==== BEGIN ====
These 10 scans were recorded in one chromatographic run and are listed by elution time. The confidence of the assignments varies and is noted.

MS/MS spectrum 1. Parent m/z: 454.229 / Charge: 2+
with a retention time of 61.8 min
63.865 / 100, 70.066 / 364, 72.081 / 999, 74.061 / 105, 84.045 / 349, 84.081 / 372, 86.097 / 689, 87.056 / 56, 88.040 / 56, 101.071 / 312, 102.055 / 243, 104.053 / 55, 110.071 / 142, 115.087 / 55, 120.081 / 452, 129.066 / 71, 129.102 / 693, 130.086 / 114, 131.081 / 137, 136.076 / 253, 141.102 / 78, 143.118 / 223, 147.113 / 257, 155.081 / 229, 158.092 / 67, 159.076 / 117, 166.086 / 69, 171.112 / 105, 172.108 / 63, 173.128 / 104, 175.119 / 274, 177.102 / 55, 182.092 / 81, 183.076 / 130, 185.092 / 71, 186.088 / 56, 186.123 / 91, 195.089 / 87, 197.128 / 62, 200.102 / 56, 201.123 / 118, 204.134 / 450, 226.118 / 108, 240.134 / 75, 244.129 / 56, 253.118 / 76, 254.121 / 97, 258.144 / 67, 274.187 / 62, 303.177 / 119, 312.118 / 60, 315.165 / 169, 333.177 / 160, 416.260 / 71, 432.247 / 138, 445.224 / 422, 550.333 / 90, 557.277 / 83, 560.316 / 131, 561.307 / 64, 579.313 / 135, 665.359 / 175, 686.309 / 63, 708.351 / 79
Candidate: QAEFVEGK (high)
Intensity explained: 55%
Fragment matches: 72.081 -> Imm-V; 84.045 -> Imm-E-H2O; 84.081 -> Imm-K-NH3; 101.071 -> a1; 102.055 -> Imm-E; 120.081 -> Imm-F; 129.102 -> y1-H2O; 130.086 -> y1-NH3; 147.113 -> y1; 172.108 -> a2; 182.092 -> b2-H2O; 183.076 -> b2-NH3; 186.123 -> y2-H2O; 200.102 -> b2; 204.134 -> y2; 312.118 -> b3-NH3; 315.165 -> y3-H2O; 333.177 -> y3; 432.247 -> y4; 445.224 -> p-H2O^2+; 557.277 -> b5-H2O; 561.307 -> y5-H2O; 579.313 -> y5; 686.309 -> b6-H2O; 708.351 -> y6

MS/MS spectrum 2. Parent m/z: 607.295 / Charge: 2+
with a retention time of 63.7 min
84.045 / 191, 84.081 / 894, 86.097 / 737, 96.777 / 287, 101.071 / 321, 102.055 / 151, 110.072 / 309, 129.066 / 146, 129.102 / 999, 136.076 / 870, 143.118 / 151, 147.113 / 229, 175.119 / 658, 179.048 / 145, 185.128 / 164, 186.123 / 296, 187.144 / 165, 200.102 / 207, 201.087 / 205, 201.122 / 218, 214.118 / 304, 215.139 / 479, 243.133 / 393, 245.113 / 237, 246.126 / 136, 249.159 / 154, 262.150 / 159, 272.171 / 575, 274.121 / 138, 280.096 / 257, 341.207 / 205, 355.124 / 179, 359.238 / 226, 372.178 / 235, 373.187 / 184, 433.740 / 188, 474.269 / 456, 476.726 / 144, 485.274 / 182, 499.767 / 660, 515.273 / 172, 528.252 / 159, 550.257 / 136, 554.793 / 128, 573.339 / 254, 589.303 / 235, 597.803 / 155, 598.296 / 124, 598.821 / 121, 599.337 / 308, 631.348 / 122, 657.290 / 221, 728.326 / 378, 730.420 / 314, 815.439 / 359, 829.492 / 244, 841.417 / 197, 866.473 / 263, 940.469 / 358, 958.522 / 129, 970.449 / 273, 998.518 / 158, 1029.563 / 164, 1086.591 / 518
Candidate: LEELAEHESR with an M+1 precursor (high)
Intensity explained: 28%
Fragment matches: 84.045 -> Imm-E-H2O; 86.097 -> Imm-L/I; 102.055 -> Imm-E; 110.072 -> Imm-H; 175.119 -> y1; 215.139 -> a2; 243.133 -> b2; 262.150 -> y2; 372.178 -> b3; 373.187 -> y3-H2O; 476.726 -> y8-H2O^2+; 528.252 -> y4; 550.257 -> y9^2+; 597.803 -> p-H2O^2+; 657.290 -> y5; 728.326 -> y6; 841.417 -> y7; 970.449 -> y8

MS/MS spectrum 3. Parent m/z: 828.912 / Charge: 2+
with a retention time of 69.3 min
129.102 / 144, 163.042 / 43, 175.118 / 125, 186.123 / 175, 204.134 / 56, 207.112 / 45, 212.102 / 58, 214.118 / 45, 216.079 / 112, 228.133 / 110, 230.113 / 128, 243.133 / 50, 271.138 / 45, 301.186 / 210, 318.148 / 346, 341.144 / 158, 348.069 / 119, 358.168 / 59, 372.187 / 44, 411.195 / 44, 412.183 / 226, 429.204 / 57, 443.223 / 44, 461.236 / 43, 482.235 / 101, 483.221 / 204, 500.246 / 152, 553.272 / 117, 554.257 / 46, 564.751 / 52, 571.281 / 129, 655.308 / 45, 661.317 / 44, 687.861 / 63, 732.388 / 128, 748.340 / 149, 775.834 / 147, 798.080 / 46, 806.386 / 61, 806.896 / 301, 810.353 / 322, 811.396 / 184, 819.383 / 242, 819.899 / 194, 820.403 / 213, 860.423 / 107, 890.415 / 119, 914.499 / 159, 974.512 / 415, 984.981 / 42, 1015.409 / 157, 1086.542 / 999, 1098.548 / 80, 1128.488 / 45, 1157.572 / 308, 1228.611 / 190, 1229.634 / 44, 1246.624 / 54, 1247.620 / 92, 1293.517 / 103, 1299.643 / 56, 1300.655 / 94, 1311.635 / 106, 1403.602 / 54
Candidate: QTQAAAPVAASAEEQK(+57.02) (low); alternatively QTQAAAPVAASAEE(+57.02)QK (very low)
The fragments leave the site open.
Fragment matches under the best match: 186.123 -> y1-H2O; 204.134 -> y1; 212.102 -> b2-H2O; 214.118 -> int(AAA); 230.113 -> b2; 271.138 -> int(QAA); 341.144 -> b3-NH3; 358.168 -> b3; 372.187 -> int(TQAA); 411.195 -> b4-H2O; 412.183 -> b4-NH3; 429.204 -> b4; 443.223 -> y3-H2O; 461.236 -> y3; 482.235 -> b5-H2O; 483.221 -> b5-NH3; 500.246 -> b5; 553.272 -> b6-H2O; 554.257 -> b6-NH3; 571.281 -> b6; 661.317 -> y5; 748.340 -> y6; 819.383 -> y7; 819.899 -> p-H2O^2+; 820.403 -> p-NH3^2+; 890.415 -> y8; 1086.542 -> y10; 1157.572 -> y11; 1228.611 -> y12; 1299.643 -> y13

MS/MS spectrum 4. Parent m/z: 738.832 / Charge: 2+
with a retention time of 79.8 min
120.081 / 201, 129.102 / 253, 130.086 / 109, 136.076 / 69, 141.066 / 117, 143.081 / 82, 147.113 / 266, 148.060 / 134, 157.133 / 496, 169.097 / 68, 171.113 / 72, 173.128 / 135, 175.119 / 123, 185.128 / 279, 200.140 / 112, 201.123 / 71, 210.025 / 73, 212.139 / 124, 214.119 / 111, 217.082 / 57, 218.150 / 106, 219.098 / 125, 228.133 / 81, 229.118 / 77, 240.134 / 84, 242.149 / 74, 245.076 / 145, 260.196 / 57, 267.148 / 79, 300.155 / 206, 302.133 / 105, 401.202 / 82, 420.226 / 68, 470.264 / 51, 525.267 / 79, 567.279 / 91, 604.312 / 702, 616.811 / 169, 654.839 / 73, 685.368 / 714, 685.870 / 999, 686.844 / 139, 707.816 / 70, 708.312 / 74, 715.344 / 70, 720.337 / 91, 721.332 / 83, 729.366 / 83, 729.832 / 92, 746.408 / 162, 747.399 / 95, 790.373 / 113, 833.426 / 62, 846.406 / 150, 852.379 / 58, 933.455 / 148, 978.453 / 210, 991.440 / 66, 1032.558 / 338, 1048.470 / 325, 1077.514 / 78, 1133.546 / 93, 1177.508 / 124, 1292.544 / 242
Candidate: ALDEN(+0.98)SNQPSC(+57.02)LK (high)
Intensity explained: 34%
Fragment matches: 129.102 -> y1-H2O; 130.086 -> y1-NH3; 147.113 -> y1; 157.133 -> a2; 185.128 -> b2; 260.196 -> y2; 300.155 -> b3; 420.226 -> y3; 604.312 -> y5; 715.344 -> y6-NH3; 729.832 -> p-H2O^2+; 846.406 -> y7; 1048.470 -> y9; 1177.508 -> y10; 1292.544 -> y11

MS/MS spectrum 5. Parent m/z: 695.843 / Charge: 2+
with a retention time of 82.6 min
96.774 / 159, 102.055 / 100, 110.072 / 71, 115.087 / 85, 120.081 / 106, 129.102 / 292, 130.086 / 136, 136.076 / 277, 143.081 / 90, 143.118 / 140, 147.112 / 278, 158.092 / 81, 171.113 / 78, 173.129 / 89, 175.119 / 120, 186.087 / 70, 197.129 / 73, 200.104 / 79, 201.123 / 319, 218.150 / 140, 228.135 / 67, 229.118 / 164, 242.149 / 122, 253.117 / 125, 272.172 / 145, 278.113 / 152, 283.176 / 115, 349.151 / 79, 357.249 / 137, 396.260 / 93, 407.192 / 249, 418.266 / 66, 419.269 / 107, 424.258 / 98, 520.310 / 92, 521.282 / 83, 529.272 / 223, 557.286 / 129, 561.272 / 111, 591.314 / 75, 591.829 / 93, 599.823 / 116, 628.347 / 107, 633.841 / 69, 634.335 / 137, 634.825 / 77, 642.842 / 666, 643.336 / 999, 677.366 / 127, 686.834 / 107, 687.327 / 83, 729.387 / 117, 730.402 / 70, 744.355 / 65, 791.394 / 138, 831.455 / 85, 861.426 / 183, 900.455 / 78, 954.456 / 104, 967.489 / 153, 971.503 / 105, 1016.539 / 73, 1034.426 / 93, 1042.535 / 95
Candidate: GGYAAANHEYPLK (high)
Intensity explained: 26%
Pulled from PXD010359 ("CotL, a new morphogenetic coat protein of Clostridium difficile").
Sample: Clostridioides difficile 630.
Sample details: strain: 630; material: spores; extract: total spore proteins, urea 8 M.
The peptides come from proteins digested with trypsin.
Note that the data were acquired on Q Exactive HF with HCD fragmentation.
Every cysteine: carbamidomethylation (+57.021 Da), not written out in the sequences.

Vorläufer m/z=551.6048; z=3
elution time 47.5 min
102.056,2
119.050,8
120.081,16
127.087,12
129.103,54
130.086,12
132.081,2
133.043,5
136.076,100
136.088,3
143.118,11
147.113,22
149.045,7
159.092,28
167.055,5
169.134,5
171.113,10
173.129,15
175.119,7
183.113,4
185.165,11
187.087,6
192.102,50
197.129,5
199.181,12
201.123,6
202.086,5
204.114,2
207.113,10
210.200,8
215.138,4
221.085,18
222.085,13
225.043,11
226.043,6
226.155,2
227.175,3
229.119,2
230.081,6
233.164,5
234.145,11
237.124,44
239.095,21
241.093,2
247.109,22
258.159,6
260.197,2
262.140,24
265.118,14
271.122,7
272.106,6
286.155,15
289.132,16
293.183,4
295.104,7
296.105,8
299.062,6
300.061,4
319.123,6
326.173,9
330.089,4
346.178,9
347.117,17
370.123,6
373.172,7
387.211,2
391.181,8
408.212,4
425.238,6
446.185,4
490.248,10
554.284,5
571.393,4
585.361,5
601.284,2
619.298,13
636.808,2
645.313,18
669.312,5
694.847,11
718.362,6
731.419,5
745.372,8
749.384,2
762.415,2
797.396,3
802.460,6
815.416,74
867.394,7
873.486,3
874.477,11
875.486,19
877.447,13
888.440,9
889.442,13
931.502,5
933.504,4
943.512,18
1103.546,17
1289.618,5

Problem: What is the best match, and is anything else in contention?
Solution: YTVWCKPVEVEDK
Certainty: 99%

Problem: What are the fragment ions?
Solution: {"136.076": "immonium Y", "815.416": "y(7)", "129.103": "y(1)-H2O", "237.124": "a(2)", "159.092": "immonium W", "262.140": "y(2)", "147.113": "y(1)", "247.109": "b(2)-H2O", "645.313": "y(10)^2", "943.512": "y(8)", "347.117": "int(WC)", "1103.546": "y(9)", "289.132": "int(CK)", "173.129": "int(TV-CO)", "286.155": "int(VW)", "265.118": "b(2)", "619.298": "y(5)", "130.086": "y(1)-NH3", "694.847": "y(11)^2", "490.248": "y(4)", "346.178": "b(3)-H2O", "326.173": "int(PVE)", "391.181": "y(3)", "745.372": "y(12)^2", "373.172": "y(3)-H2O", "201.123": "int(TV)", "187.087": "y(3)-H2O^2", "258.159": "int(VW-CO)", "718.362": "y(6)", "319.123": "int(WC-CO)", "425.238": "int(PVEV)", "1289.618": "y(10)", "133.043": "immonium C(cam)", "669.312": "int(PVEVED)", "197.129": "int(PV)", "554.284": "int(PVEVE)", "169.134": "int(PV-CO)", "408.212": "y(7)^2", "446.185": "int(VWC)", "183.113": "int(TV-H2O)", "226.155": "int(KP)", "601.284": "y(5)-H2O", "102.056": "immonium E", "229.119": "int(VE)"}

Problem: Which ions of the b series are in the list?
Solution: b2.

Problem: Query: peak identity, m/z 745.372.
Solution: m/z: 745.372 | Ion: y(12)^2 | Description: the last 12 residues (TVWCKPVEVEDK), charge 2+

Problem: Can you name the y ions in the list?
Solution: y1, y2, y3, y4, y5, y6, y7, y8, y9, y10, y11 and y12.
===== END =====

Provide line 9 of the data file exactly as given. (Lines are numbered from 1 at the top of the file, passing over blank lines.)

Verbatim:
with a retention time of 63.7 min